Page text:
The Sciences which the Qur'an Invites Men to Study
In verses too numerous to mention, the Qur'an invites one to reflect upon the signs Of creation: the heavens, the shining stars and their astonishing celestial movements, and the cosmic order which rules over them all. Similarly, the Qur'an urges one to reflect upon the creation of the earth, the seas, the mountains, the desert, and the wonders contained below the surface of the earth, the difference between night and day and the changing cycle of seasons. It urges mankind to meditate on the extraordinary creation of the plants and the order and symmetry governing their growth, as well as the multiplicity of the animal kingdom. The Qur'an invites one to witness the interdependence of beings and how all live in harmony with nature. It calls upon man also, to ponder on his own make-up, on the secrets of creation which are hidden within him, on his soul, on the depth of his perception, and on his relationship with the world of the spirit. The Qur'an commands man to travel in the world in order to witness other cultures and to investigate the social orders, history and philosophies of past people. Thus it calls man to a study of the natural sciences, mathematics, philosophy, the arts and all sciences available to man, and to study them for the benefit of man and the well-being of society. The Qur'an recommends the study of these sciences on the condition that it leads to truth and reality, that it produces a correct view of the world based on an understanding of God. Knowledge, which merely keeps a man occupied and prevents him from knowing the reality of his own existence, is equated with ignorance. God says in XXX:7, "They know only some appearance of the life of one world and are heedless of the Hereafter" and in chapter XLV:23, "Have you seen him who makes his Desire his goal, and God sends him astray purposely and seals up his Heart and sets a covering on his Heart. Then who will lead him after God (has condemned him)." The Qur'an not only stimulates the desire for study but is itself a complete system of education of divine knowledge; it provides, too, a model for human behaviour and thought. This complete way of life is called Islam, the way of submission.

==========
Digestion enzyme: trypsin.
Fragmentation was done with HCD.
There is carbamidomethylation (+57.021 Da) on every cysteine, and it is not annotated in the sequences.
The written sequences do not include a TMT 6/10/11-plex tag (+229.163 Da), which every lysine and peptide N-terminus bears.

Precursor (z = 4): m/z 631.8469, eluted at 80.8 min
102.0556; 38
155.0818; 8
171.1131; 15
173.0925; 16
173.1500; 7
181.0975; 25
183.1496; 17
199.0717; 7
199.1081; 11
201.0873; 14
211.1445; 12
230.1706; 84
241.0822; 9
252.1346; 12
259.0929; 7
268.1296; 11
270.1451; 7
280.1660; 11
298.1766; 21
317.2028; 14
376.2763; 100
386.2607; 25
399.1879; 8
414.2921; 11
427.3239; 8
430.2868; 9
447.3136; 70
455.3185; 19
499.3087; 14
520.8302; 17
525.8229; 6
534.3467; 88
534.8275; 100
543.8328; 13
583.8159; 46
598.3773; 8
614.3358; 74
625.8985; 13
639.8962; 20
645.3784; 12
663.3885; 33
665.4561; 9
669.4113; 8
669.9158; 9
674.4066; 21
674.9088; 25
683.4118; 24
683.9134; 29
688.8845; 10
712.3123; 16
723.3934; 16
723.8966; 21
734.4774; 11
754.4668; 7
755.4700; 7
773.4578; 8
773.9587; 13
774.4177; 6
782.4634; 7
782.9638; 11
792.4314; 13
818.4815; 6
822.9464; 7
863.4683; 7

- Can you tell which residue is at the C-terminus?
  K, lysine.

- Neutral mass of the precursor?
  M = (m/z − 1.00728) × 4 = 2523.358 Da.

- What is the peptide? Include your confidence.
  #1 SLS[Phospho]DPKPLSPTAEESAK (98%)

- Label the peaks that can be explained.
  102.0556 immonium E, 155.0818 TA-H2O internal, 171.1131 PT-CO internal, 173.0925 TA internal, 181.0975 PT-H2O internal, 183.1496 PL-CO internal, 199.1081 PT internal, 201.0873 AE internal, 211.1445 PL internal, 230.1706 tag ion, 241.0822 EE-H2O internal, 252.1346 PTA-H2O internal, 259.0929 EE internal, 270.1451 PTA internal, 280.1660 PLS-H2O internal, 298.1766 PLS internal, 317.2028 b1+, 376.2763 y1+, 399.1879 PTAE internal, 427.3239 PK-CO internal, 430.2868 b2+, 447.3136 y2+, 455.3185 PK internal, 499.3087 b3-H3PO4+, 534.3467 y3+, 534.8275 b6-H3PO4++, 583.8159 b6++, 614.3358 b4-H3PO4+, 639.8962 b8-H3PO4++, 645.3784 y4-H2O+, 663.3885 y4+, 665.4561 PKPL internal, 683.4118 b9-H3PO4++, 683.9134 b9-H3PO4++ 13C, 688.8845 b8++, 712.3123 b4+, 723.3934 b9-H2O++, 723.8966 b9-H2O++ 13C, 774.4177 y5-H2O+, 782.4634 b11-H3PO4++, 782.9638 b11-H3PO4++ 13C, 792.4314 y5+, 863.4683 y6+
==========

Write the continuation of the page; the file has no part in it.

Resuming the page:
Adapted from: "The Quran in Islam" by: "Sayyid Muhammad Husayn Tabataba'i"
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